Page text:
In 2007, I received a gift. I ripped off its wrapping paper, opened the box, and squinted until I could adequately decipher what was printed on the two pieces of paper I held in my hand. Then, I shrieked: A friend had given me a pair of Justin Timberlake concert tickets for my bat mitzvah. My dreams were about to come true.
At the time, I was obsessed with Timberlake (he was, in fact, bringing sexy back), and a 12-year-old me couldn’t imagine anything better than sitting in the fourth row at the Izod Center in New Jersey, pretending he was serenading me alone. And he did. When Timberlake sang about summer love, I convinced myself he was singing about me. As far as bat mitzvah gifts go, I thought, surely this is the peak. But to all the parents out there planning future coming-of-age extravaganzas, be warned: the bar has been raised.
Last weekend, one lucky tween got to enjoy her bat mitzvah with Drake, the Jewish rapper of every Jewish girl’s dreams. AT NYC’s Rainbow Room, Drizzy performed a few of his hits, including “My Way” and “Hotline Bling,” and he even invited the adorable glitter-garbed bat mitzvah girl to sing along.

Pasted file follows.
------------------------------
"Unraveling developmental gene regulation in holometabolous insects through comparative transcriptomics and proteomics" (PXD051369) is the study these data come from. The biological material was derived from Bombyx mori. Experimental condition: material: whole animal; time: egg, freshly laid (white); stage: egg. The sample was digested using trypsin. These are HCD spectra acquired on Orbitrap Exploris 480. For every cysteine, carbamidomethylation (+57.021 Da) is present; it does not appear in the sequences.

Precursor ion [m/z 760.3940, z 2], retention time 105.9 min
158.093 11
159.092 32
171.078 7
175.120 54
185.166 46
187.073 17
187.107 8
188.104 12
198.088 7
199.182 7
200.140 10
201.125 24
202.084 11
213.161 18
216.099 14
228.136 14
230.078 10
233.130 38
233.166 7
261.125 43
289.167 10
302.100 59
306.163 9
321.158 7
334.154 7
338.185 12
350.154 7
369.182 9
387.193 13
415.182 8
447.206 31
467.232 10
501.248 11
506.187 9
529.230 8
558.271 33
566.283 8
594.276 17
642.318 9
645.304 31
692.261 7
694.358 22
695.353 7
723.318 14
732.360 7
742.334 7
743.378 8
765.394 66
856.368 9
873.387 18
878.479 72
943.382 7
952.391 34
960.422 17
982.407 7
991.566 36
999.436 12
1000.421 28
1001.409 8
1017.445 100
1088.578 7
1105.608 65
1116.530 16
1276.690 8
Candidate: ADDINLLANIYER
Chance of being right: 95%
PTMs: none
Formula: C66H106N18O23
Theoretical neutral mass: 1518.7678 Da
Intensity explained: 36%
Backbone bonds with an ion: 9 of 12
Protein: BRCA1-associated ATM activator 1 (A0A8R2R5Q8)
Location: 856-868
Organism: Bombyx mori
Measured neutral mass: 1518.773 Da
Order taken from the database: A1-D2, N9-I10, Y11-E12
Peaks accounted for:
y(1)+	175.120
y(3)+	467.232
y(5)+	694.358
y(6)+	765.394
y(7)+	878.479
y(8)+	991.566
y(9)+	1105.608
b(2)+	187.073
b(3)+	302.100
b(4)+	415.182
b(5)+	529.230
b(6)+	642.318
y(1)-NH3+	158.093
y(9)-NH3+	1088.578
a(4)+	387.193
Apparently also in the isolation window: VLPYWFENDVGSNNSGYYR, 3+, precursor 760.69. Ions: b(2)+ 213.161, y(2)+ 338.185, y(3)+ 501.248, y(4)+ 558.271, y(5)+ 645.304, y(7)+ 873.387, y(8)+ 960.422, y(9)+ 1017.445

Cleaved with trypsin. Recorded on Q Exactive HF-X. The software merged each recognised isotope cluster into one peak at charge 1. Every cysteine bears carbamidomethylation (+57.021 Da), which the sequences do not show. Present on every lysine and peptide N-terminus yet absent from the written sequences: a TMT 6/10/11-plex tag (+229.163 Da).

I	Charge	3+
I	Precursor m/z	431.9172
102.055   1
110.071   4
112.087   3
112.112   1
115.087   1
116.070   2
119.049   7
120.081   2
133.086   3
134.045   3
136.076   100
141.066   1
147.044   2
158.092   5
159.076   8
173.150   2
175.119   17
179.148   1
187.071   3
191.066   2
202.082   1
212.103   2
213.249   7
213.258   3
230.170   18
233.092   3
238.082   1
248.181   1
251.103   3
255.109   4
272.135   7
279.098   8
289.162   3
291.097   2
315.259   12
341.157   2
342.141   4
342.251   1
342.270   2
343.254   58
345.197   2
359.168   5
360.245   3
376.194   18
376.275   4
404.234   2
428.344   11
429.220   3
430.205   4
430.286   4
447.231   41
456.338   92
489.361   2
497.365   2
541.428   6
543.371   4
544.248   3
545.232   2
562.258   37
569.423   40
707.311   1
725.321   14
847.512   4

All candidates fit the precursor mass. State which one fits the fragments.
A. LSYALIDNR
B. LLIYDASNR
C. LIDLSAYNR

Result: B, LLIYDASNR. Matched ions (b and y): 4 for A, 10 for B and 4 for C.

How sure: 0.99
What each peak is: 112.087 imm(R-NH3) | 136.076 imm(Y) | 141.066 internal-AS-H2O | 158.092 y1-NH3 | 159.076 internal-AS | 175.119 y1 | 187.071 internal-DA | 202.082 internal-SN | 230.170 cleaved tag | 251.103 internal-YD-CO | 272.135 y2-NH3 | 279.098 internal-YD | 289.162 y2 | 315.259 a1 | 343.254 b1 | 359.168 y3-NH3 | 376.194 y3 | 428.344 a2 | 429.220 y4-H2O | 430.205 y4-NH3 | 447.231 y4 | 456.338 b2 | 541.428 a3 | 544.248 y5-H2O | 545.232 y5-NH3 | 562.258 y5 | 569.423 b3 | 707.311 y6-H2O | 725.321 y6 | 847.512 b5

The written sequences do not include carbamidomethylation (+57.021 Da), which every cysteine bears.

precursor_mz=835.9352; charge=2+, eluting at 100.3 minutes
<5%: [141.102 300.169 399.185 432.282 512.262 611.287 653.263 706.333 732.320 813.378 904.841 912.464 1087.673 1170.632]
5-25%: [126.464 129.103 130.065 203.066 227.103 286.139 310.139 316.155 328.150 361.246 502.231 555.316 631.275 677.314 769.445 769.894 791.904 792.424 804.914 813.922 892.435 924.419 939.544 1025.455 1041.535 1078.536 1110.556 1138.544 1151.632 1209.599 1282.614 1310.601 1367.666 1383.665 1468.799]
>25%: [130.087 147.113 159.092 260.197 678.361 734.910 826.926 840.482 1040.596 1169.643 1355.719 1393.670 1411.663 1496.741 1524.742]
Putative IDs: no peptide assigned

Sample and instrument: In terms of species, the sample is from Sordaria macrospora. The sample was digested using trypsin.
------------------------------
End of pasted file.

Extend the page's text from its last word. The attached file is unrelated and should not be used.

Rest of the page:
Drake performing “Hotline Bling” at a bat mitzvah tonight in NYC. pic.twitter.com/M6oASIncUD
— Word On Road (@WordOnRd) February 21, 2016
In this video, the Bat Mitzvah girl (or let’s assume that’s her) sings with Drake, and dances with him, and even appears to touch him. Her face radiates, and she feels the music. It reminded me of the way I felt at the Timberlake concert. That night was the highlight of the sixth grade for me, but I can only imagine my ecstasy had I actually been able to sing or dance alongside JT, to touch him.
To be sure, this isn’t the first time a celebrity has performed at a bar or bat mitzvah celebration. But given Drake’s special connection to this specific religious rite of passage, his appreciation for them might be a little more authentic. I’ll admit it, I’m a little jealous of this girl. I got tickets for my bat Mitzvah; she got Drake. In the flesh. But it’s nice to see any young kid’s dreams come true—whatever they may be, and whichever heartthrob musician they may involve.
Jordana Narin is an intern at Tablet